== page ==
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Pharmacology. 2009;83(3):170-6. doi: 10.1159/000192587. Epub 2009 Jan 15.

Effect of cannabinoids upon the uptake of folic acid by BeWo cells.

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1
Department of Biochemistry (U38-FCT), Faculty of Medicine, University of Porto, Porto, Portugal.

Abstract

Folic acid (FA) is an essential micronutrient that is particularly important during pregnancy for normal placental and fetal development and growth. The placenta and the fetus become frequently exposed to drugs of abuse such as cannabinoids because of maternal use of these substances. The aim of this study was to investigate the influence of cannabinoids on the uptake of FA by BeWo cells. Acute treatment with anandamide (1-10 micromol/l) caused a 15% decrease in (3)H-FA uptake at pH 7.5. Moreover, tetrahydrocannabinol (THC) (1-10 micromol/l) caused a 30% increase, and AM630 (1 mumol/l) a 15% decrease in this parameter at pH 6.5. Neither the inhibitory effect of anandamide nor the stimulatory effect of THC were changed in the presence of cannabi- noid receptor type 1 or type 2 antagonists (AM251 and AM630, respectively). Chronic treatment (48 h) with THC (100 nmol/l) and AM251 (100 nmol/l) decreased the uptake of (3)H-FA by 20% at pH 7.5, and anandamide (1 micromol/l) and AM630 (10-500 nmol/l) increased it by 30%. Moreover, CP55,940 (10 nmol/l) increased the uptake of (3)H-FA by 30% at pH 6.5. RT-PCR analysis showed that the mRNA levels of the reduced folate transporter 1 increased by 9% after chronic treatment with AM630 (500 nmol/l). The mRNA levels of the proton-coupled folate transporter decreased by 17% and increased by 18% after chronic treatment with THC (0.1 mumol/l) and AM251 (100 nmol/l), respectively. In conclusion, (3)H-FA uptake by BeWo cells is significantly, although not very markedly, changed by several distinct CB receptor agonists and antagonists, both after acute and chronic exposure of the cells. The acute effects of cannabinoid receptor agonists do not seem to be mediated by the cannabinoid receptor, and with a few exceptions the chronic effects do not seem to be related to changes in the expression levels of FA transporters.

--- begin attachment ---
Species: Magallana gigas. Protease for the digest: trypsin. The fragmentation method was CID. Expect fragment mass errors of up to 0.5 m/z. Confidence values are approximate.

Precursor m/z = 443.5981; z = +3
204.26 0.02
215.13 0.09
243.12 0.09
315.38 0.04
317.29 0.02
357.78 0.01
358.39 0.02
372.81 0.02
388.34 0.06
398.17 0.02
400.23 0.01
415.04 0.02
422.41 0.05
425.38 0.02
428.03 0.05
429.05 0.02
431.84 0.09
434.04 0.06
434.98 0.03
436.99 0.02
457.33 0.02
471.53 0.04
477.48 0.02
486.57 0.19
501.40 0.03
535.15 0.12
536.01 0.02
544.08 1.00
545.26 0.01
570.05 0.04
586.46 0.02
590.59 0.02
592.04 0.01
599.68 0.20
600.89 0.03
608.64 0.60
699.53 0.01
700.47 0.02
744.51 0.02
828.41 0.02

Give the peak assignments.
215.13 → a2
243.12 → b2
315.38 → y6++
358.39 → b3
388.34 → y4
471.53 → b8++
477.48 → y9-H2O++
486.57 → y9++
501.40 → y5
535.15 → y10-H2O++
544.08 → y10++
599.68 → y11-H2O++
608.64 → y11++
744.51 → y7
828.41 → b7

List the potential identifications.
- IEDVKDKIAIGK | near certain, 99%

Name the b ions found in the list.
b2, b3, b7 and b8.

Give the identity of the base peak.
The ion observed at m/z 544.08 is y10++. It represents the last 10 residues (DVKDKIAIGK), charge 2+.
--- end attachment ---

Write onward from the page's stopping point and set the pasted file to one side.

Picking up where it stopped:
PMID:
19145103
DOI:
10.1159/000192587
[Indexed for MEDLINE]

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